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  1. The Oxford Handbook of Causal Reasoning.Michael Waldmann (ed.) - 2017 - Oxford, England: Oxford University Press.
    Causal reasoning is one of our most central cognitive competencies, enabling us to adapt to our world. Causal knowledge allows us to predict future events, or diagnose the causes of observed facts. We plan actions and solve problems using knowledge about cause-effect relations. Without our ability to discover and empirically test causal theories, we would not have made progress in various empirical sciences. In the past decades, the important role of causal knowledge has been discovered in many areas of cognitive (...)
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  • A History of AI and Law in 50 Papers: 25 Years of the International Conference on AI and Law. [REVIEW]Trevor Bench-Capon, Michał Araszkiewicz, Kevin Ashley, Katie Atkinson, Floris Bex, Filipe Borges, Daniele Bourcier, Paul Bourgine, Jack G. Conrad, Enrico Francesconi, Thomas F. Gordon, Guido Governatori, Jochen L. Leidner, David D. Lewis, Ronald P. Loui, L. Thorne McCarty, Henry Prakken, Frank Schilder, Erich Schweighofer, Paul Thompson, Alex Tyrrell, Bart Verheij, Douglas N. Walton & Adam Z. Wyner - 2012 - Artificial Intelligence and Law 20 (3):215-319.
    We provide a retrospective of 25 years of the International Conference on AI and Law, which was first held in 1987. Fifty papers have been selected from the thirteen conferences and each of them is described in a short subsection individually written by one of the 24 authors. These subsections attempt to place the paper discussed in the context of the development of AI and Law, while often offering some personal reactions and reflections. As a whole, the subsections build into (...)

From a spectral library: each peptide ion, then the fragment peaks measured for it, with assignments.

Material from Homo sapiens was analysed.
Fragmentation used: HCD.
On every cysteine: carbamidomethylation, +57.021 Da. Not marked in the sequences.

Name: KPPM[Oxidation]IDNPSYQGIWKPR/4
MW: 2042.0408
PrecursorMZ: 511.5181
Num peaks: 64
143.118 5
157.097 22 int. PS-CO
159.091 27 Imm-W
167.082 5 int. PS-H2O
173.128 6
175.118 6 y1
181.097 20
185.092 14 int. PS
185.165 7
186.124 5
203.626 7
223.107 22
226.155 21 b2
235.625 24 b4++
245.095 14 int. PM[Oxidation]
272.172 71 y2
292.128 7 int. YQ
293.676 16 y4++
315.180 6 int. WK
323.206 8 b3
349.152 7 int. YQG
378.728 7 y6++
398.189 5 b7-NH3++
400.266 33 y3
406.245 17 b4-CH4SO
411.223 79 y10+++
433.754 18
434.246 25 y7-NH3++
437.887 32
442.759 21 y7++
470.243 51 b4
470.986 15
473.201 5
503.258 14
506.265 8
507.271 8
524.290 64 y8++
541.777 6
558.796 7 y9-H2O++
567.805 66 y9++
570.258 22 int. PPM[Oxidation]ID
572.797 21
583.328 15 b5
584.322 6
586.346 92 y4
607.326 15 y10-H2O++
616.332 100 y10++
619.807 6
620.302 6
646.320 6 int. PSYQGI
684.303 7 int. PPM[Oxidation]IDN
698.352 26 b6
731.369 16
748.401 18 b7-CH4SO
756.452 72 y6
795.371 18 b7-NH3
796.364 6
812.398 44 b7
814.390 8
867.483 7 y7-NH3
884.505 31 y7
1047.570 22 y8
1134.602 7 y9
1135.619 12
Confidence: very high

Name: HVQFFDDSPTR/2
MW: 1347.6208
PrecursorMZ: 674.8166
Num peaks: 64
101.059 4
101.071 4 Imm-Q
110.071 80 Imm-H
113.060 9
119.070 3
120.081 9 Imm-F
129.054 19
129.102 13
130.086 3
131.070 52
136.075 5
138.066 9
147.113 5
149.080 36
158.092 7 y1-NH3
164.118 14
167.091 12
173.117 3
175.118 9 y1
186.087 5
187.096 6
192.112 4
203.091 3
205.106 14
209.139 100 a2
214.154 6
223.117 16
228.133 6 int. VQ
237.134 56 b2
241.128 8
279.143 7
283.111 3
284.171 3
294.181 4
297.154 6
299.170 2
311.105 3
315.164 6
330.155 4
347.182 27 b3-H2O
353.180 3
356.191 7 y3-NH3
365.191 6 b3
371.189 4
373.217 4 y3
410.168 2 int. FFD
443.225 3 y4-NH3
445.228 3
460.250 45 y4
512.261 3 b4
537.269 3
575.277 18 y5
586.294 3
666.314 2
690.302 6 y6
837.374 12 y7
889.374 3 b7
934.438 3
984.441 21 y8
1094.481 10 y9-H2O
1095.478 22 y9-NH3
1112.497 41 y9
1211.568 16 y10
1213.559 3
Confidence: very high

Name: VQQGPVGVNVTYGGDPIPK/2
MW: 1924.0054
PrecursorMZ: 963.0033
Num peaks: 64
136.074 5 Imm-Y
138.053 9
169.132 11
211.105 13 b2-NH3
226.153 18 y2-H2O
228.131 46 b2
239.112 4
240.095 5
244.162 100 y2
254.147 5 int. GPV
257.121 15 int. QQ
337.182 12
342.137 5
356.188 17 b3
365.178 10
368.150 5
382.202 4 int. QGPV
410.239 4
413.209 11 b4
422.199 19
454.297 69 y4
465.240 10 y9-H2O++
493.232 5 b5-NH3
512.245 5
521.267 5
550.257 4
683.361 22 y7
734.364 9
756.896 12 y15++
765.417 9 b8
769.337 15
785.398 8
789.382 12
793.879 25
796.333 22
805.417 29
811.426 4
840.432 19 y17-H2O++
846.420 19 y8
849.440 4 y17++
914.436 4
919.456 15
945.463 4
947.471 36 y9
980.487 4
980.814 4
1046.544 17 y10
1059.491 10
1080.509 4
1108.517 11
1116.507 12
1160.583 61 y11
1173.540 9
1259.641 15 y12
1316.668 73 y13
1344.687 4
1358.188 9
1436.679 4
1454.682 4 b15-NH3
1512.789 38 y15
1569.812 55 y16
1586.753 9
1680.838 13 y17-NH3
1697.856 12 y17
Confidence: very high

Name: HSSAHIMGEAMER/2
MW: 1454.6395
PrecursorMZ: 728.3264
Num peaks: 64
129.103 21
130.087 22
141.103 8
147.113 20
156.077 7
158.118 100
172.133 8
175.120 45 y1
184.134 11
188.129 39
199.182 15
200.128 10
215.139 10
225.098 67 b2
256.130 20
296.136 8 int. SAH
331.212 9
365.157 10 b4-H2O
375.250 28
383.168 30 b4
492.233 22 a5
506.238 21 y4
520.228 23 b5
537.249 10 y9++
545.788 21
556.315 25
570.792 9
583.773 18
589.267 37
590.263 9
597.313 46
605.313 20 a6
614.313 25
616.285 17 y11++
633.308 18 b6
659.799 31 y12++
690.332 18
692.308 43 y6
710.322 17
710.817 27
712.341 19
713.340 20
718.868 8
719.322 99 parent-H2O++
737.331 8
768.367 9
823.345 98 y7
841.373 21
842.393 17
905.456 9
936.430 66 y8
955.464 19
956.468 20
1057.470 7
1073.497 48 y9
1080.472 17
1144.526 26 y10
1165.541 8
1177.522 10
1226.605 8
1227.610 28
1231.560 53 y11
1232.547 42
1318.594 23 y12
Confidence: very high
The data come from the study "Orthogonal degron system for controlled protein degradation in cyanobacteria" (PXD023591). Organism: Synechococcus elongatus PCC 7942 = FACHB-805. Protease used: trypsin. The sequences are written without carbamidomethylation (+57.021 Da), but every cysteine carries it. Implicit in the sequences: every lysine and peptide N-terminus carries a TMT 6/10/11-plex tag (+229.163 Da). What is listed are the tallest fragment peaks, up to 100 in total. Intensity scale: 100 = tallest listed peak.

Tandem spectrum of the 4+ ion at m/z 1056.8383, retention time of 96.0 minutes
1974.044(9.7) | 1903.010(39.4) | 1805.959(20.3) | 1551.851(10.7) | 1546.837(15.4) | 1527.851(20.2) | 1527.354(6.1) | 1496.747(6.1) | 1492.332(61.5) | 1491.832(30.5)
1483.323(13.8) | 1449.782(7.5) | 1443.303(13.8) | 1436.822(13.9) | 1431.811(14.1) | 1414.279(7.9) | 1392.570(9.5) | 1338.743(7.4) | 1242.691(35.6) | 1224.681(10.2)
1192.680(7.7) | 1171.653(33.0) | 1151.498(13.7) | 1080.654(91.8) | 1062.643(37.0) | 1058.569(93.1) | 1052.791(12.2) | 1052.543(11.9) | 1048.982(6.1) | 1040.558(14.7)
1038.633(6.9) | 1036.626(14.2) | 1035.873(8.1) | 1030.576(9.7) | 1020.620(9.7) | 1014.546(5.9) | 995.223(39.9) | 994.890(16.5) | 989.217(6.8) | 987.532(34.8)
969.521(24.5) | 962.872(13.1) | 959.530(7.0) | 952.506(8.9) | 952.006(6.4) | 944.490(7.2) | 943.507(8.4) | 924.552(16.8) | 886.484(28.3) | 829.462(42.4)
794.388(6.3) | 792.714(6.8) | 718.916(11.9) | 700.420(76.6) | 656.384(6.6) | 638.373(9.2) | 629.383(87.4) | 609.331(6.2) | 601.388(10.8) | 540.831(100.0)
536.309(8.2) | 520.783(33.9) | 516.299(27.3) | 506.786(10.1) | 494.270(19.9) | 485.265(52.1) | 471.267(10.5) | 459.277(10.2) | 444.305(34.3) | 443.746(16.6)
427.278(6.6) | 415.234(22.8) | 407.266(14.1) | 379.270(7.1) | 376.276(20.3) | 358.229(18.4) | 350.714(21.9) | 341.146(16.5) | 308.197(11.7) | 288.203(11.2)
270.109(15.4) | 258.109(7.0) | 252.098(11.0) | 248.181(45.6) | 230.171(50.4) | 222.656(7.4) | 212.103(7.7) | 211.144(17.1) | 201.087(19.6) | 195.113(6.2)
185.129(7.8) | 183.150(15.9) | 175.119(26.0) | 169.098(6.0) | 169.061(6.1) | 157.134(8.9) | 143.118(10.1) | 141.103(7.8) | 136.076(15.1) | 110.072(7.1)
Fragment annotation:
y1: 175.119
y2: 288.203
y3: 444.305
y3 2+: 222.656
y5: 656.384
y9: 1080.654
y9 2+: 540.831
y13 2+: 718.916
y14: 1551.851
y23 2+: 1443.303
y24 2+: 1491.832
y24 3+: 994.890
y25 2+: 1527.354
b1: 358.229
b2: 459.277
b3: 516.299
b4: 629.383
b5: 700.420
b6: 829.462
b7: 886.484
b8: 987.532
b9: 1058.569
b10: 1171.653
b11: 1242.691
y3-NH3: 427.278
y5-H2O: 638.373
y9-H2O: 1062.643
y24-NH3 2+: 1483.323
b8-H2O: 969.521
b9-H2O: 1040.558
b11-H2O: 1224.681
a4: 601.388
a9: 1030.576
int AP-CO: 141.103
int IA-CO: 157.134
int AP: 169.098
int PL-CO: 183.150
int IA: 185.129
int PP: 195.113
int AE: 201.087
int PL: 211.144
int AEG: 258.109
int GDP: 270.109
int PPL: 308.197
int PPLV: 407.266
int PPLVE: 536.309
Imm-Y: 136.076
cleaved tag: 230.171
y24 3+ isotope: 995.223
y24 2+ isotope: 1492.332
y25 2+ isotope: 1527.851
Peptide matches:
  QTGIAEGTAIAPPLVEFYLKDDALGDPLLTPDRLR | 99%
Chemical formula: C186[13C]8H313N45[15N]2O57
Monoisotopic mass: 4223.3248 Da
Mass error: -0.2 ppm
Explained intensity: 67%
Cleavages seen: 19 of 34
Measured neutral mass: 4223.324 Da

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  • Concepts and Conceptual Change.Paul R. Thagard - 1990 - Synthese 82 (2):255-74.
    This paper argues that questions concerning the nature of concepts that are central in cognitive psychology are also important to epistemology and that there is more to conceptual change than mere belief revision. Understanding of epistemic change requires appreciation of the complex ways in which concepts are structured and organized and of how this organization can affect belief revision. Following a brief summary of the psychological functions of concepts and a discussion of some recent accounts of what concepts are, I (...)